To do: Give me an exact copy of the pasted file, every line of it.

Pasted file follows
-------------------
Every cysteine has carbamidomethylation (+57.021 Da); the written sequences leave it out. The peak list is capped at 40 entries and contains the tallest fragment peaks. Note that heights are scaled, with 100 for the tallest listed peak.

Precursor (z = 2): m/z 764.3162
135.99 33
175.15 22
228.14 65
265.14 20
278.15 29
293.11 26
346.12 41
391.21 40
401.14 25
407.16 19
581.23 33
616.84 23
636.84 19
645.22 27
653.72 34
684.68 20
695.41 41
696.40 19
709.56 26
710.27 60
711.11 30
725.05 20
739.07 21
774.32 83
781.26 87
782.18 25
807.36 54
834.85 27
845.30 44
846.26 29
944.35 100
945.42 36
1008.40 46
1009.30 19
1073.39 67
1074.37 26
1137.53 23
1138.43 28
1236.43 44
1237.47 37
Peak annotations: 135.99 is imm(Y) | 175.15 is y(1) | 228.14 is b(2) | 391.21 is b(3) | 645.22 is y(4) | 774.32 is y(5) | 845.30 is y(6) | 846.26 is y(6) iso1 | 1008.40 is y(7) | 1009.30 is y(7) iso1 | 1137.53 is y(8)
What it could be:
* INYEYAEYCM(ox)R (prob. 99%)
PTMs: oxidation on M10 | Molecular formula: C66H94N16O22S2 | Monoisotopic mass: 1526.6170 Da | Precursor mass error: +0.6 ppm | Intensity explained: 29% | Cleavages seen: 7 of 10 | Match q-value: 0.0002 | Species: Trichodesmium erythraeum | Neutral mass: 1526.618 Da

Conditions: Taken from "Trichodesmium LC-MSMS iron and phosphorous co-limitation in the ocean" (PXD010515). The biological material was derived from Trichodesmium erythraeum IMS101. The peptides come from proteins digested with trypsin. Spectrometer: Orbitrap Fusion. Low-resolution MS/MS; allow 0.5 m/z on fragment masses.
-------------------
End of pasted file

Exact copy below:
Every cysteine has carbamidomethylation (+57.021 Da); the written sequences leave it out. The peak list is capped at 40 entries and contains the tallest fragment peaks. Note that heights are scaled, with 100 for the tallest listed peak.

Precursor (z = 2): m/z 764.3162
135.99 33
175.15 22
228.14 65
265.14 20
278.15 29
293.11 26
346.12 41
391.21 40
401.14 25
407.16 19
581.23 33
616.84 23
636.84 19
645.22 27
653.72 34
684.68 20
695.41 41
696.40 19
709.56 26
710.27 60
711.11 30
725.05 20
739.07 21
774.32 83
781.26 87
782.18 25
807.36 54
834.85 27
845.30 44
846.26 29
944.35 100
945.42 36
1008.40 46
1009.30 19
1073.39 67
1074.37 26
1137.53 23
1138.43 28
1236.43 44
1237.47 37
Peak annotations: 135.99 is imm(Y) | 175.15 is y(1) | 228.14 is b(2) | 391.21 is b(3) | 645.22 is y(4) | 774.32 is y(5) | 845.30 is y(6) | 846.26 is y(6) iso1 | 1008.40 is y(7) | 1009.30 is y(7) iso1 | 1137.53 is y(8)
What it could be:
* INYEYAEYCM(ox)R (prob. 99%)
PTMs: oxidation on M10 | Molecular formula: C66H94N16O22S2 | Monoisotopic mass: 1526.6170 Da | Precursor mass error: +0.6 ppm | Intensity explained: 29% | Cleavages seen: 7 of 10 | Match q-value: 0.0002 | Species: Trichodesmium erythraeum | Neutral mass: 1526.618 Da

Conditions: Taken from "Trichodesmium LC-MSMS iron and phosphorous co-limitation in the ocean" (PXD010515). The biological material was derived from Trichodesmium erythraeum IMS101. The peptides come from proteins digested with trypsin. Spectrometer: Orbitrap Fusion. Low-resolution MS/MS; allow 0.5 m/z on fragment masses.